19. Resources • 1) Ronco C, Haapio M, House AA, et al. Cardiorenal syndrome. J Am Coll Cardiol 2008; 52:1527. • 2) Ito S. Cardiorenal syndrome: an evolutionary point of view. Hypertension 2012. 60(3):589-95. • 3) National Kidney Foundation. KDOQI Clinical Practice Guidelines and Clinical Practice Recommendations for 2006 Updates: Hemodialysis Adequacy, Peritoneal Dialysis Adequacy and Vascular Access. Am J Kidney Dis 48:S1-S322, 2006 (suppl 1). • 4) Hunt SA, Abraham WT, Chin MH, et al. 2009 focused update incorporated into the ACC/AHA 2005 Guidelines for the Diagnosis and Management of Heart Failure in Adults: a report of the American College of Cardiology Foundation/American Heart Association Task Force on Practice Guidelines: developed in collaboration with the International Society for Heart and Lung Transplantation. Circulation 2009; 119:e391. • 5) Dries DL, Exner DV, Domanski MJ, et al. The prognostic implications of renal insufficiency in asymptomatic and symptomatic patients with left ventricular systolic dysfunction. J Am Coll Cardiol 2000; 35:681. • 6) Coresh J, Astor BC, Greene T, et al. Prevalence of chronic kidney disease and decreased kidney function in the adult US population: Third National Health and Nutrition Examination Survey. Am J Kidney Dis 2003; 41:1. • 7) Basraon J, Deedwani PC. Diuretics in heart failure: practical considerations. Med Clin North Am 2012. 96(5):933-42.

    20. Resources • 8) Brilla CG, Pick R, Tan LB, et al. Remodeling of the rat right and left ventricles in experimental hypertension. Circulation 1990; 67(6):1355-64. • 9) Costanzo MR, Johannes RS, Pine M, et al. The safety of intravenous diuretics alone versus Diuretics plus parenteral vasoactive therapies in hospitalized patients with acutely decompensated heart failure: a propensity score and instrumental variable analysis using the Acutely Decompensated Heart Failure National Registry (ADHERE) database. Am Heart J 2007; 154:267. • 10) Smith GL, Lichtman JH, Bracken MB, et al. Renal impairment and outcomes in heart failure: systematic review and meta-analysis. J Am Coll Cardiol 2006; 47:1987. • 11) van Kimmenade RR, Januzzi JL Jr, Baggish AL, et al. Amino-terminal pro-brain natiretic Peptide, renal function, and outcomes in acute heart failure: redefining the cardiorenal interaction?. J Am Coll Cardiol 2006; 48(8):1621-7. • 12) Logeart D, Tabet JY, Hittinger L, et al. Transient worsening of renal function during hospitalization for acute heart failure alters outcome. Int J Cardiol 2008; 127:228. • 13) Poelzl G, Ess M, Von der Heidt A, et al. Concomitant renal and hepatic dysfunctions in chronic heart failure: Clinical implications and prognostic significance. Eur J Intern Med. 2012; epub ahead of print. • 14) Mullens W, Abrahams Z, Francis GS, et al. Importance of venous congestion for worsening of renal function in advanced decompensated heart failure. J Am Coll Cardiol 2009; 53(7):589-96.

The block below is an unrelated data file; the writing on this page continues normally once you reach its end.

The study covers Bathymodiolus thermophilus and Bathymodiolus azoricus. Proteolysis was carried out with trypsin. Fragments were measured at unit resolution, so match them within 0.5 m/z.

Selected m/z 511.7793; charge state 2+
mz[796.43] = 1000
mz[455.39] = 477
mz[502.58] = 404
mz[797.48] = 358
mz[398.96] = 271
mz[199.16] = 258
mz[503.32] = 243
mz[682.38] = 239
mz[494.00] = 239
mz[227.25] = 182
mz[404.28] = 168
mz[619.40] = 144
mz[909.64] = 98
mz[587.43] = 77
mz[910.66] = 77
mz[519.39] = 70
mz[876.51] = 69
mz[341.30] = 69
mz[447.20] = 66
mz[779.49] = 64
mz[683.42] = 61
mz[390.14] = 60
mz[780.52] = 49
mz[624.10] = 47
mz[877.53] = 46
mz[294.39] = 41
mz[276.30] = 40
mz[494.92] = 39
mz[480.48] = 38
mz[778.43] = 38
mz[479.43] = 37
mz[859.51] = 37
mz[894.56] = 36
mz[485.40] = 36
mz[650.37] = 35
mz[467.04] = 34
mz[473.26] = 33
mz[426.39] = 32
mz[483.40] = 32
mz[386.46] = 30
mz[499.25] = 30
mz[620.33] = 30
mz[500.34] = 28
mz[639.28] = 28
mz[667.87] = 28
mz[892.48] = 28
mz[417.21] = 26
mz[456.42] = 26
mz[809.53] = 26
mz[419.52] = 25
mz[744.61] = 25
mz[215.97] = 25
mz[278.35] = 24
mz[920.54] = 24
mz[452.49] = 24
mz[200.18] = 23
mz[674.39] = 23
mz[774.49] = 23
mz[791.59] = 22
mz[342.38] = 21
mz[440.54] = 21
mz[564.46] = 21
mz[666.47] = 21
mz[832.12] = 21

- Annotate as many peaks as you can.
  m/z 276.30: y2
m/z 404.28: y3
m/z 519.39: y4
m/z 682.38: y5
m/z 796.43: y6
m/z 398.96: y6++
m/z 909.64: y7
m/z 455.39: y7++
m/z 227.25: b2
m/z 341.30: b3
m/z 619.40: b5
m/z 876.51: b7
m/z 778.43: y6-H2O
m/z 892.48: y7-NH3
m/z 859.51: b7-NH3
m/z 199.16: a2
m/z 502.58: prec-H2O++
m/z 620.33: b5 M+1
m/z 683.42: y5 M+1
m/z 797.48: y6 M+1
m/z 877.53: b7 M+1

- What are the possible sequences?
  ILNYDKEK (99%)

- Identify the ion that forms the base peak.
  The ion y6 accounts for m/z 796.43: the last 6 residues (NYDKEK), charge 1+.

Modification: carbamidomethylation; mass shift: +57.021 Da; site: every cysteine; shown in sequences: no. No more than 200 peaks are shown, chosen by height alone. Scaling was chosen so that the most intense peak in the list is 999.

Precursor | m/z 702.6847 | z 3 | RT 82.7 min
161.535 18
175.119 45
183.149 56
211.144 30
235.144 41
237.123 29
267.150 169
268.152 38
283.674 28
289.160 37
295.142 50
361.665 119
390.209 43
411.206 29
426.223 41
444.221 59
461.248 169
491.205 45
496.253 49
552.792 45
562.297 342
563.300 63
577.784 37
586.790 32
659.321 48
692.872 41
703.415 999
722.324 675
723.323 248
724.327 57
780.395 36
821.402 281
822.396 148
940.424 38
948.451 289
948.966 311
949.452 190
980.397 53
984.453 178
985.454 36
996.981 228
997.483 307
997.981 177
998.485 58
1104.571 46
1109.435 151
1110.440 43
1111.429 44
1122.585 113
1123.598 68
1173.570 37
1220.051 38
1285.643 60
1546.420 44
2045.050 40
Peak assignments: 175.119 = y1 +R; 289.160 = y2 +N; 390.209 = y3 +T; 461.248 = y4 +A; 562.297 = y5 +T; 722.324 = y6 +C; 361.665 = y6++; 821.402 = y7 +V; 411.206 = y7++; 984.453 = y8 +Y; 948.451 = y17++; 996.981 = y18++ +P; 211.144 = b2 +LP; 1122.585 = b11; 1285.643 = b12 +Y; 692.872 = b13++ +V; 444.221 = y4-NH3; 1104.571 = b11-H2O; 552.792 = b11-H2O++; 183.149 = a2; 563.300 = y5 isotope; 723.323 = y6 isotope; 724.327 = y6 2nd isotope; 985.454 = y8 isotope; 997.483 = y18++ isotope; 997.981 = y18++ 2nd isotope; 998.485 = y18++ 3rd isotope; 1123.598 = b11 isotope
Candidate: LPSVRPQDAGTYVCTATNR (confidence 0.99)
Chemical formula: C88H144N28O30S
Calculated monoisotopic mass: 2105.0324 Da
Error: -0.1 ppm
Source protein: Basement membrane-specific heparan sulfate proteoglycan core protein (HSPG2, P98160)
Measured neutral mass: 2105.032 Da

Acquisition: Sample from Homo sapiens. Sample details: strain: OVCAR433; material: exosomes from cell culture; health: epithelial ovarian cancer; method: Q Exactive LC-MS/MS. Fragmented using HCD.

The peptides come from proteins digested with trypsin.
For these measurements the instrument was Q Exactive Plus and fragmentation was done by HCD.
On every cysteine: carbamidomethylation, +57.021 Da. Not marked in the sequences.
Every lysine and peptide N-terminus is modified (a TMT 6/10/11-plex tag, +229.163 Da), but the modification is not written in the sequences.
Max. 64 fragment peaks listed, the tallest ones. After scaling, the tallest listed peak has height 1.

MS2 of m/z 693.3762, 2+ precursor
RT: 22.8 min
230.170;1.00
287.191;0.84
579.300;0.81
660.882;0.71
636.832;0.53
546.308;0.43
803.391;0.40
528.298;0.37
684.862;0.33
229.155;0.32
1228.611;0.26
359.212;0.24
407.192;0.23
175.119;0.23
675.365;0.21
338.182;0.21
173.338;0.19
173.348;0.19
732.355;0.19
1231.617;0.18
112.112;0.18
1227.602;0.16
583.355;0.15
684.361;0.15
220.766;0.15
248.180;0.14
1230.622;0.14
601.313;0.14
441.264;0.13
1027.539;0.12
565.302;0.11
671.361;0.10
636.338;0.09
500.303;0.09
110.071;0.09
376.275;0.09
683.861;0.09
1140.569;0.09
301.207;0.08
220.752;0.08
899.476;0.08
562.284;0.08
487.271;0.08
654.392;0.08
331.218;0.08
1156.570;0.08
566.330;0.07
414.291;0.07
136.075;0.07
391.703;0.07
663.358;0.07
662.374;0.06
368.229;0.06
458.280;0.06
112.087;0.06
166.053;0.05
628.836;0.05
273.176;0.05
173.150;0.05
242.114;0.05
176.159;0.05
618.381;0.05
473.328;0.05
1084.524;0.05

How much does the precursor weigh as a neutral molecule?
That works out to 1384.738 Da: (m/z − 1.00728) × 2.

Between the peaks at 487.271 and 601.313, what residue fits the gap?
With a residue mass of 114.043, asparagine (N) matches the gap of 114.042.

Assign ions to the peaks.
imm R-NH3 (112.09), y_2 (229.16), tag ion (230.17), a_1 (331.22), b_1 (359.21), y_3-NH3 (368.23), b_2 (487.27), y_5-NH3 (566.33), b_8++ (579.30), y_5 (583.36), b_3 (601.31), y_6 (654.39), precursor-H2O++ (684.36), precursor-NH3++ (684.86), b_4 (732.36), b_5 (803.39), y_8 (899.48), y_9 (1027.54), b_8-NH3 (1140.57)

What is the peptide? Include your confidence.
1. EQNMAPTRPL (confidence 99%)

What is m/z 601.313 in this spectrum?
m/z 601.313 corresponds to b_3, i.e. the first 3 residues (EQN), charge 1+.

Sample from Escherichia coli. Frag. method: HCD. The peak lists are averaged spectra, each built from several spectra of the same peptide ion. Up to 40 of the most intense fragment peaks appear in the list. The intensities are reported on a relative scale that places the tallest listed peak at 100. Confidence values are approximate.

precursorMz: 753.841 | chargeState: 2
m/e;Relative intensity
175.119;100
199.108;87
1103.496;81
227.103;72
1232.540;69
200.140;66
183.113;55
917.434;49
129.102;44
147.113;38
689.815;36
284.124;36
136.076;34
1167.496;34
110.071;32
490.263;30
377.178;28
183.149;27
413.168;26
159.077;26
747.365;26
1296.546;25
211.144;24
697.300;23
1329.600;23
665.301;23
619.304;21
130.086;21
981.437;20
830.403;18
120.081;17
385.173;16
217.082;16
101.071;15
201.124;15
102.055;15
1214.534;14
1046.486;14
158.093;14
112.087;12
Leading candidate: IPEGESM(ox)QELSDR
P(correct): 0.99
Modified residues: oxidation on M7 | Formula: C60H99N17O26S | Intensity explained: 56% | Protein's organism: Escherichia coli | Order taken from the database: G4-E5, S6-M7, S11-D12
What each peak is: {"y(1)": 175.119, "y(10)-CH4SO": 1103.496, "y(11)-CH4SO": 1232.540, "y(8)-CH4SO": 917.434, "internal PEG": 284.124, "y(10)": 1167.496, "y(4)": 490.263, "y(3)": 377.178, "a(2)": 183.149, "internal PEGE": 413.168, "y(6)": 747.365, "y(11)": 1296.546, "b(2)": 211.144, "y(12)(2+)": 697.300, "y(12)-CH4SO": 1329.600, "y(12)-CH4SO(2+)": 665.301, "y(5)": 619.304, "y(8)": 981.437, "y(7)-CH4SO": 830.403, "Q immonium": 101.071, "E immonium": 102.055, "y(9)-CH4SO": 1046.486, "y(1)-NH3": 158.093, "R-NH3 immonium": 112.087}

21. Resources • 15) Smith GL, Vaccarino V, Kosiborod M, et al. Worsening renal function: what is a clinically meaningful change in creatinine during hospitalization with heart failure? J Card Fail 2003; 9:13. • 16) Testani JM, McCauley BD, Chen J, et al. Clinical characteristics and outcomes of patients with improvement in renal function during the treatment of decompensated heart failure. J Card Fail 2011;17:993.  • 17) Ben-Shoshan J, Entin-Meer M, Guzner-Gur H, et al. The cardiorenal syndrome: a mutual approach to concomitant cardiac and renal failure. Isr Med Assoc J 2012. 14(9):570-6. • 18) Bart BA, Goldsmith SR, Lee KL, et al. Ultrafiltration in decompensated heart failure with cardiorenal syndrome. N Engl J Med. 2012; 367(24):2296-304. • 19) Bock JS, Gottlieb SS. Cardiorenal syndrome: new perspectives. Circulation 2010. 121:2592. • 20) Testani JM, Chen J, McCauley BD, et al. Potential effects of aggressive decongestion during the treatment of decompensated heart failure on renal function and survival. Circulation 2010; 122:265.